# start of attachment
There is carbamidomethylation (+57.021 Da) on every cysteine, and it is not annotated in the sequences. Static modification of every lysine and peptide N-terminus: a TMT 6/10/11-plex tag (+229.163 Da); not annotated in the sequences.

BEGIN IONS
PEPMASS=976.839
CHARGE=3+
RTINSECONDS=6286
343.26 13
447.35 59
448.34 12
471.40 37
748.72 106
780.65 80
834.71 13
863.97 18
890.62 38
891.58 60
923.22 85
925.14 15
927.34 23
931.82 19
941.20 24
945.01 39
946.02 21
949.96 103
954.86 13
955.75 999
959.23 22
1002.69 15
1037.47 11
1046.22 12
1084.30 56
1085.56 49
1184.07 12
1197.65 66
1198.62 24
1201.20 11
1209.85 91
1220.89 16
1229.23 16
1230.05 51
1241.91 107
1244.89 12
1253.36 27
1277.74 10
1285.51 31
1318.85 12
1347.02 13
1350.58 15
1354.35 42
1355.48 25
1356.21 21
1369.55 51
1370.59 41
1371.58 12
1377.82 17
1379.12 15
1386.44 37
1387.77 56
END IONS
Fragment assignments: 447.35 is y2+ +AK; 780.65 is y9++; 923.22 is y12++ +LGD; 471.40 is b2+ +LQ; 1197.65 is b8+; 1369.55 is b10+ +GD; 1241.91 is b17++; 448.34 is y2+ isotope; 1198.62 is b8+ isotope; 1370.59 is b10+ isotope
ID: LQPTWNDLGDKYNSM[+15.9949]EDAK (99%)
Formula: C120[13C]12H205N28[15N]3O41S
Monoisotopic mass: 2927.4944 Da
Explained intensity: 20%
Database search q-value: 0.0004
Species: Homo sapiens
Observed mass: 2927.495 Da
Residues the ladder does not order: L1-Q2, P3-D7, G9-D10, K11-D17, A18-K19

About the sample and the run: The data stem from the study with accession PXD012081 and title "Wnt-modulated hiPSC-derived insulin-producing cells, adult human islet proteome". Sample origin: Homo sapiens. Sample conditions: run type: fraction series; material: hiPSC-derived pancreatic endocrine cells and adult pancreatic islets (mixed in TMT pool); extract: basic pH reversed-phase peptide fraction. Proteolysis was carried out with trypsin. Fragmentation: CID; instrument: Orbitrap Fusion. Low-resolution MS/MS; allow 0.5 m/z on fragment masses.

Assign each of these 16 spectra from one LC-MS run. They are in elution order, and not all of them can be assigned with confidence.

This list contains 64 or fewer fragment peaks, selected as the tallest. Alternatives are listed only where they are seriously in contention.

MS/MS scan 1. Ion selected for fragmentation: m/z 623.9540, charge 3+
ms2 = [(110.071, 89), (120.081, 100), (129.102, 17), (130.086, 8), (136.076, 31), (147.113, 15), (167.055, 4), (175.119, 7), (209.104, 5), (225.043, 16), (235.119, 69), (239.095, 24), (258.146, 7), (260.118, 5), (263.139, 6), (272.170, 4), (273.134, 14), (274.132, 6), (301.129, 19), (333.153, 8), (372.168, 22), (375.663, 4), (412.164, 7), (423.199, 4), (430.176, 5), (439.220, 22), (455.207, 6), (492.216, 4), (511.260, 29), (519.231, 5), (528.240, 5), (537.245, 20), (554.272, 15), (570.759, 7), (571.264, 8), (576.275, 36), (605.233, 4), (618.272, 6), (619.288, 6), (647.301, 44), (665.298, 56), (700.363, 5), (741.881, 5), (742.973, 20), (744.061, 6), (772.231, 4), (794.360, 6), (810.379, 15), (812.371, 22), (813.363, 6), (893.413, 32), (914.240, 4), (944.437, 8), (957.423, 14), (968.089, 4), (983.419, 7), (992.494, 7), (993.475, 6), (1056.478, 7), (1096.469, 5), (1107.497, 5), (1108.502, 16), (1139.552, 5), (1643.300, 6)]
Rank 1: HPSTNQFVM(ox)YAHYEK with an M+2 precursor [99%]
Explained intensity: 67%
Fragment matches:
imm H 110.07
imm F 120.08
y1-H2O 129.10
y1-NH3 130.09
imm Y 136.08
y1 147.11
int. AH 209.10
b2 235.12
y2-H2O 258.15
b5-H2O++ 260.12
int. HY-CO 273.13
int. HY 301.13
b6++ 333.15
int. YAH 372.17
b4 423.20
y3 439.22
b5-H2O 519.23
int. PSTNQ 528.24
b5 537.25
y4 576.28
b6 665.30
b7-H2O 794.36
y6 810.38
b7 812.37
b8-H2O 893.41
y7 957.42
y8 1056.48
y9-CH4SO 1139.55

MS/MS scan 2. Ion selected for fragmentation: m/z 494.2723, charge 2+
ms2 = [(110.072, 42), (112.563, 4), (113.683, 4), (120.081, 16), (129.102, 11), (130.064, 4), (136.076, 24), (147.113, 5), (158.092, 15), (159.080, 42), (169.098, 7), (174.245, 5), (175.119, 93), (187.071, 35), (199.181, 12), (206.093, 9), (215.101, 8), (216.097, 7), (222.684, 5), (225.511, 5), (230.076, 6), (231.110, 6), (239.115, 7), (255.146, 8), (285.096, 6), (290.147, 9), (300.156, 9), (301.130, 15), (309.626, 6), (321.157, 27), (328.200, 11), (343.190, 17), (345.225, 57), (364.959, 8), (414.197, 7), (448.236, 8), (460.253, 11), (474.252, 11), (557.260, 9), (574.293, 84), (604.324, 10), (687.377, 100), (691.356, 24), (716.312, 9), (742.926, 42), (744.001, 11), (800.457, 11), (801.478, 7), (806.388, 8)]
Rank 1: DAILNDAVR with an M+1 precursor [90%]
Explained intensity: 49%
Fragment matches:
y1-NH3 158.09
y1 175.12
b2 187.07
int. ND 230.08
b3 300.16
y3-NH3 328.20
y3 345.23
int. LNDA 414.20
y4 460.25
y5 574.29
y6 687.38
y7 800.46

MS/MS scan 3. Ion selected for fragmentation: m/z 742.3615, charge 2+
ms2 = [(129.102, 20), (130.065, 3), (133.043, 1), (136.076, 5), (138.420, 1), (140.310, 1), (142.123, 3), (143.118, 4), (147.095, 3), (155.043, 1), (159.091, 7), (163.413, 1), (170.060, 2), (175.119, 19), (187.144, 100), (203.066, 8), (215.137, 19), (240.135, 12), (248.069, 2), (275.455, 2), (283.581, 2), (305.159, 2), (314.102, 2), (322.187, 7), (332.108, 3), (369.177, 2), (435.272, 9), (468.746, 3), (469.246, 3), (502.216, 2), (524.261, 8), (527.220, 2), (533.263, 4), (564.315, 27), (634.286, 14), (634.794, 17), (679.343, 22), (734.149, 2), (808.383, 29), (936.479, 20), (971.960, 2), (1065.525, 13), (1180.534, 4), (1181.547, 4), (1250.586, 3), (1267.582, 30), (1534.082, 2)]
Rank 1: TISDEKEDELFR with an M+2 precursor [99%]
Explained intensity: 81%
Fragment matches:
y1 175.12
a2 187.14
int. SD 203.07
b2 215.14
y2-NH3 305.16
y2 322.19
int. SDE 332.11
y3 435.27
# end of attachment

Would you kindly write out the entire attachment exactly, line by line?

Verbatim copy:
There is carbamidomethylation (+57.021 Da) on every cysteine, and it is not annotated in the sequences. Static modification of every lysine and peptide N-terminus: a TMT 6/10/11-plex tag (+229.163 Da); not annotated in the sequences.

BEGIN IONS
PEPMASS=976.839
CHARGE=3+
RTINSECONDS=6286
343.26 13
447.35 59
448.34 12
471.40 37
748.72 106
780.65 80
834.71 13
863.97 18
890.62 38
891.58 60
923.22 85
925.14 15
927.34 23
931.82 19
941.20 24
945.01 39
946.02 21
949.96 103
954.86 13
955.75 999
959.23 22
1002.69 15
1037.47 11
1046.22 12
1084.30 56
1085.56 49
1184.07 12
1197.65 66
1198.62 24
1201.20 11
1209.85 91
1220.89 16
1229.23 16
1230.05 51
1241.91 107
1244.89 12
1253.36 27
1277.74 10
1285.51 31
1318.85 12
1347.02 13
1350.58 15
1354.35 42
1355.48 25
1356.21 21
1369.55 51
1370.59 41
1371.58 12
1377.82 17
1379.12 15
1386.44 37
1387.77 56
END IONS
Fragment assignments: 447.35 is y2+ +AK; 780.65 is y9++; 923.22 is y12++ +LGD; 471.40 is b2+ +LQ; 1197.65 is b8+; 1369.55 is b10+ +GD; 1241.91 is b17++; 448.34 is y2+ isotope; 1198.62 is b8+ isotope; 1370.59 is b10+ isotope
ID: LQPTWNDLGDKYNSM[+15.9949]EDAK (99%)
Formula: C120[13C]12H205N28[15N]3O41S
Monoisotopic mass: 2927.4944 Da
Explained intensity: 20%
Database search q-value: 0.0004
Species: Homo sapiens
Observed mass: 2927.495 Da
Residues the ladder does not order: L1-Q2, P3-D7, G9-D10, K11-D17, A18-K19

About the sample and the run: The data stem from the study with accession PXD012081 and title "Wnt-modulated hiPSC-derived insulin-producing cells, adult human islet proteome". Sample origin: Homo sapiens. Sample conditions: run type: fraction series; material: hiPSC-derived pancreatic endocrine cells and adult pancreatic islets (mixed in TMT pool); extract: basic pH reversed-phase peptide fraction. Proteolysis was carried out with trypsin. Fragmentation: CID; instrument: Orbitrap Fusion. Low-resolution MS/MS; allow 0.5 m/z on fragment masses.

Assign each of these 16 spectra from one LC-MS run. They are in elution order, and not all of them can be assigned with confidence.

This list contains 64 or fewer fragment peaks, selected as the tallest. Alternatives are listed only where they are seriously in contention.

MS/MS scan 1. Ion selected for fragmentation: m/z 623.9540, charge 3+
ms2 = [(110.071, 89), (120.081, 100), (129.102, 17), (130.086, 8), (136.076, 31), (147.113, 15), (167.055, 4), (175.119, 7), (209.104, 5), (225.043, 16), (235.119, 69), (239.095, 24), (258.146, 7), (260.118, 5), (263.139, 6), (272.170, 4), (273.134, 14), (274.132, 6), (301.129, 19), (333.153, 8), (372.168, 22), (375.663, 4), (412.164, 7), (423.199, 4), (430.176, 5), (439.220, 22), (455.207, 6), (492.216, 4), (511.260, 29), (519.231, 5), (528.240, 5), (537.245, 20), (554.272, 15), (570.759, 7), (571.264, 8), (576.275, 36), (605.233, 4), (618.272, 6), (619.288, 6), (647.301, 44), (665.298, 56), (700.363, 5), (741.881, 5), (742.973, 20), (744.061, 6), (772.231, 4), (794.360, 6), (810.379, 15), (812.371, 22), (813.363, 6), (893.413, 32), (914.240, 4), (944.437, 8), (957.423, 14), (968.089, 4), (983.419, 7), (992.494, 7), (993.475, 6), (1056.478, 7), (1096.469, 5), (1107.497, 5), (1108.502, 16), (1139.552, 5), (1643.300, 6)]
Rank 1: HPSTNQFVM(ox)YAHYEK with an M+2 precursor [99%]
Explained intensity: 67%
Fragment matches:
imm H 110.07
imm F 120.08
y1-H2O 129.10
y1-NH3 130.09
imm Y 136.08
y1 147.11
int. AH 209.10
b2 235.12
y2-H2O 258.15
b5-H2O++ 260.12
int. HY-CO 273.13
int. HY 301.13
b6++ 333.15
int. YAH 372.17
b4 423.20
y3 439.22
b5-H2O 519.23
int. PSTNQ 528.24
b5 537.25
y4 576.28
b6 665.30
b7-H2O 794.36
y6 810.38
b7 812.37
b8-H2O 893.41
y7 957.42
y8 1056.48
y9-CH4SO 1139.55

MS/MS scan 2. Ion selected for fragmentation: m/z 494.2723, charge 2+
ms2 = [(110.072, 42), (112.563, 4), (113.683, 4), (120.081, 16), (129.102, 11), (130.064, 4), (136.076, 24), (147.113, 5), (158.092, 15), (159.080, 42), (169.098, 7), (174.245, 5), (175.119, 93), (187.071, 35), (199.181, 12), (206.093, 9), (215.101, 8), (216.097, 7), (222.684, 5), (225.511, 5), (230.076, 6), (231.110, 6), (239.115, 7), (255.146, 8), (285.096, 6), (290.147, 9), (300.156, 9), (301.130, 15), (309.626, 6), (321.157, 27), (328.200, 11), (343.190, 17), (345.225, 57), (364.959, 8), (414.197, 7), (448.236, 8), (460.253, 11), (474.252, 11), (557.260, 9), (574.293, 84), (604.324, 10), (687.377, 100), (691.356, 24), (716.312, 9), (742.926, 42), (744.001, 11), (800.457, 11), (801.478, 7), (806.388, 8)]
Rank 1: DAILNDAVR with an M+1 precursor [90%]
Explained intensity: 49%
Fragment matches:
y1-NH3 158.09
y1 175.12
b2 187.07
int. ND 230.08
b3 300.16
y3-NH3 328.20
y3 345.23
int. LNDA 414.20
y4 460.25
y5 574.29
y6 687.38
y7 800.46

MS/MS scan 3. Ion selected for fragmentation: m/z 742.3615, charge 2+
ms2 = [(129.102, 20), (130.065, 3), (133.043, 1), (136.076, 5), (138.420, 1), (140.310, 1), (142.123, 3), (143.118, 4), (147.095, 3), (155.043, 1), (159.091, 7), (163.413, 1), (170.060, 2), (175.119, 19), (187.144, 100), (203.066, 8), (215.137, 19), (240.135, 12), (248.069, 2), (275.455, 2), (283.581, 2), (305.159, 2), (314.102, 2), (322.187, 7), (332.108, 3), (369.177, 2), (435.272, 9), (468.746, 3), (469.246, 3), (502.216, 2), (524.261, 8), (527.220, 2), (533.263, 4), (564.315, 27), (634.286, 14), (634.794, 17), (679.343, 22), (734.149, 2), (808.383, 29), (936.479, 20), (971.960, 2), (1065.525, 13), (1180.534, 4), (1181.547, 4), (1250.586, 3), (1267.582, 30), (1534.082, 2)]
Rank 1: TISDEKEDELFR with an M+2 precursor [99%]
Explained intensity: 81%
Fragment matches:
y1 175.12
a2 187.14
int. SD 203.07
b2 215.14
y2-NH3 305.16
y2 322.19
int. SDE 332.11
y3 435.27